Thirty-three years ago, James Hughes was playing centre for the Toronto Marlboros, a farm team to the Maple Leafs and one of the premier junior hockey organizations in Canada.
Hughes, 21 at the time, had a professional sports career ahead of him. The Atlanta Flames were interested.
Part of a Scottish immigrant family, he held a warehouse job with Union Electric in Toronto. It was there on the loading dock that the Kamloops man's life story was radically and irreversibly altered.
"Two days after I was told I was up for the NHL draft, I had a brain aneurysm," he recalled on Friday. "Needless to say, my hockey career went down the … I couldn't even walk."
A blood vessel burst in Hughes' head, leaving his left side paralysed. Despite four years of rehabilitation, he couldn't recover the use of his left limbs.
"They say the only reason I survived the brain aneurysm was because of the shape I was in for playing hockey."
Early Friday morning, the already homeless Hughes was left without wheels. In the middle of the night, his scooter - he calls it his buggy - was stolen from outside the TNRD Civic Building, where he was recharging it.
"I thought it was a safe place and talked to security, and he said there was no problem. Now I have nowhere to turn. I was sleeping in my buggy."
Hughes gets by with a pronounced limp due to his paralysis. His shoes are wearing through, though. He's in a great deal of pain, which partly explains his recent homelessness.
Years of painkillers have affected him internally. He relies on marijuana to control nausea and pain, but hasn't yet obtained a permit to use the narcotic. That put him in conflict with the rules of his last residence, operated by ASK Wellness. After several warnings, he was evicted Aug. 1. Since then, he has been unable to find lodging.
Hughes attended Music in the Park Thursday night, but had to be pushed back to Victoria Street because his scooter battery was low. That's why he was recharging it while staying at a friend's nearby. He can stay at the friend's place a couple of nights a week, but that residence can't accommodate the scooter.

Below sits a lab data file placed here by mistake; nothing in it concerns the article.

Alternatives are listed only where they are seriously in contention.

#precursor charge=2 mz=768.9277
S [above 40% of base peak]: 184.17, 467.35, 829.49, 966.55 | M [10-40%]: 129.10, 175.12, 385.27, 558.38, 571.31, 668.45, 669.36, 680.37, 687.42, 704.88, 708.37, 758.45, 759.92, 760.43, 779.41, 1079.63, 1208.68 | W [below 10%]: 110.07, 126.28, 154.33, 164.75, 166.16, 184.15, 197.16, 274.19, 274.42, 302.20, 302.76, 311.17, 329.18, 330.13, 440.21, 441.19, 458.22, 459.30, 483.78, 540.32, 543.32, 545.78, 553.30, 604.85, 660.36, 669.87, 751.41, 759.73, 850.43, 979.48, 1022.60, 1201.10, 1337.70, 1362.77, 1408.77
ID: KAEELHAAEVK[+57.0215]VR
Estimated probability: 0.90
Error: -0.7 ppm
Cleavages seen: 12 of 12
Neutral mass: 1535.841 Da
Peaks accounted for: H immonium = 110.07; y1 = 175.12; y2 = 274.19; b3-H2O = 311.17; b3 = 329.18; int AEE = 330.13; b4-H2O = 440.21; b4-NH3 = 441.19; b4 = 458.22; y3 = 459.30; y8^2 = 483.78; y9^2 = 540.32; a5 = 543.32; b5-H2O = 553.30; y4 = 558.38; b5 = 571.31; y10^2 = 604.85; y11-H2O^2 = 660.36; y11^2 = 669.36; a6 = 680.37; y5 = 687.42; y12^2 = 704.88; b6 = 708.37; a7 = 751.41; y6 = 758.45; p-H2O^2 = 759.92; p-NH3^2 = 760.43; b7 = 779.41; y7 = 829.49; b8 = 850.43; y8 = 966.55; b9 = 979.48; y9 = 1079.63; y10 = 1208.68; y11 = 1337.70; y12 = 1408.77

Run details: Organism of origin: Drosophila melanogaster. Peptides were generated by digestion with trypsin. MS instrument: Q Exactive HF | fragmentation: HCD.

"I'm not looking for sympathy," he said. "I'm looking for somebody who may have seen my buggy."
The scooter is a Fortress 2000 model, burgundy in colour, with a broken front-left fender. Hughes reported the theft to Kamloops RCMP. He's asked if the surveillance video outside the civic building could be reviewed for possible clues.
"For me, to lose my legs over this, is just not fair. I'm not homeless by choice."
Hughes is a familiar face in downtown streets, since he panhandles to supplement his disability pension. He relocated here four years ago from Chilliwack, partly because the climate allows him greater physical flexibility, he said.
"It was the only community that would accept me into the brain injury association." He's hoping the Kamloops Brain Injury Association will be able help him out.
After the theft, he sought assistance from the Ministry of Social Development, but was told it has no means of providing medical equipment replacements or loans.
"They said they bought me one before," the one that was stolen. "There should be some semblance of sanity in that department."
Bob Hughes (no relation), executive director of ASK Wellness, made a quick call Friday afternoon and confirmed that there was a temporary bed for the homeless man at the Men's Christian Hostel.
"I'm hoping it comes forward," he said. "It's really appalling."
Preying upon disabled persons, as loathsome as it is, is not unheard of in Kamloops, Bob Hughes said.
"We've had cases. One guy was going down the street on the North Shore and a couple guys pulled up in a truck, knocked him off and took his motorized wheelchair."
Thieves will try to sell the equipment or salvage parts, he suspects. The machines are worth about $1,800.
"He left the key in the ignition, so that didn't help."
He couldn't comment specifically on James Hughes, citing client confidentiality, but said the Red Cross might be able to get the man into a wheelchair. The man's partial paralysis, however, would preclude use of a manual wheelchair.